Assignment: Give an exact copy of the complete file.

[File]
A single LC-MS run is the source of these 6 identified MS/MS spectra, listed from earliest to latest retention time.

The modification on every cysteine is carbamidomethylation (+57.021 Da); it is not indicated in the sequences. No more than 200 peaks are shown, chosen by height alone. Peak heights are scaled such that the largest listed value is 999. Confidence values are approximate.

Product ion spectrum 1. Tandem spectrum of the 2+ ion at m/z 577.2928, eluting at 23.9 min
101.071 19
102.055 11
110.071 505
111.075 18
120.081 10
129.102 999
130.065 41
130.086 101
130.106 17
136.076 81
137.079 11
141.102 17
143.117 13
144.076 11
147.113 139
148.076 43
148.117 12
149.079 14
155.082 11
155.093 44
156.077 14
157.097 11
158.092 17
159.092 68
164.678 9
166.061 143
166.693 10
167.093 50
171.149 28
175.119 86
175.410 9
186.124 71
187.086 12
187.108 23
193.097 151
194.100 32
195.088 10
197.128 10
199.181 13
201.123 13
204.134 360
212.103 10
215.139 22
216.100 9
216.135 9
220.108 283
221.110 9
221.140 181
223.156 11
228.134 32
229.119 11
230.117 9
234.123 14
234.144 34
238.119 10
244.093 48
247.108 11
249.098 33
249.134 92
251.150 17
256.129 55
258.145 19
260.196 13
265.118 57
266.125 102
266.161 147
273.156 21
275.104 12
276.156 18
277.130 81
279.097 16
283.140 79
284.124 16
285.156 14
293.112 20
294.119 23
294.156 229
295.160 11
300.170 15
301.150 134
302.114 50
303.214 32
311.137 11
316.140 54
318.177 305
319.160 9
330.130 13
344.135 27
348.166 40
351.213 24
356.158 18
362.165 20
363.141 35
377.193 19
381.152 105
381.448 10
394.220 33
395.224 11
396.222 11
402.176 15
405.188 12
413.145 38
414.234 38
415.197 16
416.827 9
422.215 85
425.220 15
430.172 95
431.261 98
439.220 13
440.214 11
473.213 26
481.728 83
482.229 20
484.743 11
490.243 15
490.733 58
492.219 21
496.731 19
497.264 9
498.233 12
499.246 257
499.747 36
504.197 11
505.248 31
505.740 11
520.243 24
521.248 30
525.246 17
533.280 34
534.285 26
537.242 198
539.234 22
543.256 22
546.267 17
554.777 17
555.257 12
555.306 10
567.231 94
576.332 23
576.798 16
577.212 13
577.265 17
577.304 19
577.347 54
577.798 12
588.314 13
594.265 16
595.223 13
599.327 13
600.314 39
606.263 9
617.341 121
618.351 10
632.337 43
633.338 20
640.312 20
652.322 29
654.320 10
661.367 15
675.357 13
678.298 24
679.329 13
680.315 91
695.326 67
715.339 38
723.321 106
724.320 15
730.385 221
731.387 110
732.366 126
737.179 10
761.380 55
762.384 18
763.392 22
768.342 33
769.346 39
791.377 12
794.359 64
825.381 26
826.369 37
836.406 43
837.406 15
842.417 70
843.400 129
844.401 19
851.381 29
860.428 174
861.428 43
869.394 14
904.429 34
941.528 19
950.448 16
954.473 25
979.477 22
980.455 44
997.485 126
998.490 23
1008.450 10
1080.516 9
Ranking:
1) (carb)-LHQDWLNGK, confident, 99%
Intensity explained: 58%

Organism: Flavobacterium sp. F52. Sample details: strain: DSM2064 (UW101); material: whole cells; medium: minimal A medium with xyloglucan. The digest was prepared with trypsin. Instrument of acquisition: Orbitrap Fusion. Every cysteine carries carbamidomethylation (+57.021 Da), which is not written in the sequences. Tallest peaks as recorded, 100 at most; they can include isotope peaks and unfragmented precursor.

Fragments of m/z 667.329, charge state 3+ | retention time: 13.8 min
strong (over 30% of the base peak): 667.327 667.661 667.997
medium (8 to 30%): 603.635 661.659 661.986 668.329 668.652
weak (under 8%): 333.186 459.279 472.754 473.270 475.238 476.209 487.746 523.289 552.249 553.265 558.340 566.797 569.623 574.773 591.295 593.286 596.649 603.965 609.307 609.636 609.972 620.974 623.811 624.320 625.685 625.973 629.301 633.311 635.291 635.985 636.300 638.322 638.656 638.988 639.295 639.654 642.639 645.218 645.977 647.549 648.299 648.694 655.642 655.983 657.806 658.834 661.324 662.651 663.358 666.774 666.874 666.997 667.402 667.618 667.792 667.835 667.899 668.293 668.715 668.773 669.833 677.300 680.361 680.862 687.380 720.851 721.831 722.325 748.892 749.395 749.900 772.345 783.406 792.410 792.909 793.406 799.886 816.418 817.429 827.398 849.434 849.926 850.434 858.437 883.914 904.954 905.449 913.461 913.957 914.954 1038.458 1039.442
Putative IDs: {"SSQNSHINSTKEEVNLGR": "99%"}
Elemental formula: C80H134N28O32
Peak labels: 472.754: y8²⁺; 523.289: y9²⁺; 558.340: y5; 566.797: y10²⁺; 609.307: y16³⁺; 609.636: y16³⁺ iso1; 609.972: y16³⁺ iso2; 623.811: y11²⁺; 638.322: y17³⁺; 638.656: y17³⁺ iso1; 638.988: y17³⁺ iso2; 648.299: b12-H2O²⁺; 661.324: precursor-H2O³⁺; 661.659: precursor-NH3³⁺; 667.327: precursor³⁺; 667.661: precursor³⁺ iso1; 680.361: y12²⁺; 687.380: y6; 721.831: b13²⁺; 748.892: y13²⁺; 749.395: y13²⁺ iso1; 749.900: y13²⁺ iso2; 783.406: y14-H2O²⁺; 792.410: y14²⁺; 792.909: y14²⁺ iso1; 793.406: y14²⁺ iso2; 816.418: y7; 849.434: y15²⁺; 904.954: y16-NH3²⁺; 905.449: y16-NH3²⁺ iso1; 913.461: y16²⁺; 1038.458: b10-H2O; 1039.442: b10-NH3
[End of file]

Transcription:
A single LC-MS run is the source of these 6 identified MS/MS spectra, listed from earliest to latest retention time.

The modification on every cysteine is carbamidomethylation (+57.021 Da); it is not indicated in the sequences. No more than 200 peaks are shown, chosen by height alone. Peak heights are scaled such that the largest listed value is 999. Confidence values are approximate.

Product ion spectrum 1. Tandem spectrum of the 2+ ion at m/z 577.2928, eluting at 23.9 min
101.071 19
102.055 11
110.071 505
111.075 18
120.081 10
129.102 999
130.065 41
130.086 101
130.106 17
136.076 81
137.079 11
141.102 17
143.117 13
144.076 11
147.113 139
148.076 43
148.117 12
149.079 14
155.082 11
155.093 44
156.077 14
157.097 11
158.092 17
159.092 68
164.678 9
166.061 143
166.693 10
167.093 50
171.149 28
175.119 86
175.410 9
186.124 71
187.086 12
187.108 23
193.097 151
194.100 32
195.088 10
197.128 10
199.181 13
201.123 13
204.134 360
212.103 10
215.139 22
216.100 9
216.135 9
220.108 283
221.110 9
221.140 181
223.156 11
228.134 32
229.119 11
230.117 9
234.123 14
234.144 34
238.119 10
244.093 48
247.108 11
249.098 33
249.134 92
251.150 17
256.129 55
258.145 19
260.196 13
265.118 57
266.125 102
266.161 147
273.156 21
275.104 12
276.156 18
277.130 81
279.097 16
283.140 79
284.124 16
285.156 14
293.112 20
294.119 23
294.156 229
295.160 11
300.170 15
301.150 134
302.114 50
303.214 32
311.137 11
316.140 54
318.177 305
319.160 9
330.130 13
344.135 27
348.166 40
351.213 24
356.158 18
362.165 20
363.141 35
377.193 19
381.152 105
381.448 10
394.220 33
395.224 11
396.222 11
402.176 15
405.188 12
413.145 38
414.234 38
415.197 16
416.827 9
422.215 85
425.220 15
430.172 95
431.261 98
439.220 13
440.214 11
473.213 26
481.728 83
482.229 20
484.743 11
490.243 15
490.733 58
492.219 21
496.731 19
497.264 9
498.233 12
499.246 257
499.747 36
504.197 11
505.248 31
505.740 11
520.243 24
521.248 30
525.246 17
533.280 34
534.285 26
537.242 198
539.234 22
543.256 22
546.267 17
554.777 17
555.257 12
555.306 10
567.231 94
576.332 23
576.798 16
577.212 13
577.265 17
577.304 19
577.347 54
577.798 12
588.314 13
594.265 16
595.223 13
599.327 13
600.314 39
606.263 9
617.341 121
618.351 10
632.337 43
633.338 20
640.312 20
652.322 29
654.320 10
661.367 15
675.357 13
678.298 24
679.329 13
680.315 91
695.326 67
715.339 38
723.321 106
724.320 15
730.385 221
731.387 110
732.366 126
737.179 10
761.380 55
762.384 18
763.392 22
768.342 33
769.346 39
791.377 12
794.359 64
825.381 26
826.369 37
836.406 43
837.406 15
842.417 70
843.400 129
844.401 19
851.381 29
860.428 174
861.428 43
869.394 14
904.429 34
941.528 19
950.448 16
954.473 25
979.477 22
980.455 44
997.485 126
998.490 23
1008.450 10
1080.516 9
Ranking:
1) (carb)-LHQDWLNGK, confident, 99%
Intensity explained: 58%

Organism: Flavobacterium sp. F52. Sample details: strain: DSM2064 (UW101); material: whole cells; medium: minimal A medium with xyloglucan. The digest was prepared with trypsin. Instrument of acquisition: Orbitrap Fusion. Every cysteine carries carbamidomethylation (+57.021 Da), which is not written in the sequences. Tallest peaks as recorded, 100 at most; they can include isotope peaks and unfragmented precursor.

Fragments of m/z 667.329, charge state 3+ | retention time: 13.8 min
strong (over 30% of the base peak): 667.327 667.661 667.997
medium (8 to 30%): 603.635 661.659 661.986 668.329 668.652
weak (under 8%): 333.186 459.279 472.754 473.270 475.238 476.209 487.746 523.289 552.249 553.265 558.340 566.797 569.623 574.773 591.295 593.286 596.649 603.965 609.307 609.636 609.972 620.974 623.811 624.320 625.685 625.973 629.301 633.311 635.291 635.985 636.300 638.322 638.656 638.988 639.295 639.654 642.639 645.218 645.977 647.549 648.299 648.694 655.642 655.983 657.806 658.834 661.324 662.651 663.358 666.774 666.874 666.997 667.402 667.618 667.792 667.835 667.899 668.293 668.715 668.773 669.833 677.300 680.361 680.862 687.380 720.851 721.831 722.325 748.892 749.395 749.900 772.345 783.406 792.410 792.909 793.406 799.886 816.418 817.429 827.398 849.434 849.926 850.434 858.437 883.914 904.954 905.449 913.461 913.957 914.954 1038.458 1039.442
Putative IDs: {"SSQNSHINSTKEEVNLGR": "99%"}
Elemental formula: C80H134N28O32
Peak labels: 472.754: y8²⁺; 523.289: y9²⁺; 558.340: y5; 566.797: y10²⁺; 609.307: y16³⁺; 609.636: y16³⁺ iso1; 609.972: y16³⁺ iso2; 623.811: y11²⁺; 638.322: y17³⁺; 638.656: y17³⁺ iso1; 638.988: y17³⁺ iso2; 648.299: b12-H2O²⁺; 661.324: precursor-H2O³⁺; 661.659: precursor-NH3³⁺; 667.327: precursor³⁺; 667.661: precursor³⁺ iso1; 680.361: y12²⁺; 687.380: y6; 721.831: b13²⁺; 748.892: y13²⁺; 749.395: y13²⁺ iso1; 749.900: y13²⁺ iso2; 783.406: y14-H2O²⁺; 792.410: y14²⁺; 792.909: y14²⁺ iso1; 793.406: y14²⁺ iso2; 816.418: y7; 849.434: y15²⁺; 904.954: y16-NH3²⁺; 905.449: y16-NH3²⁺ iso1; 913.461: y16²⁺; 1038.458: b10-H2O; 1039.442: b10-NH3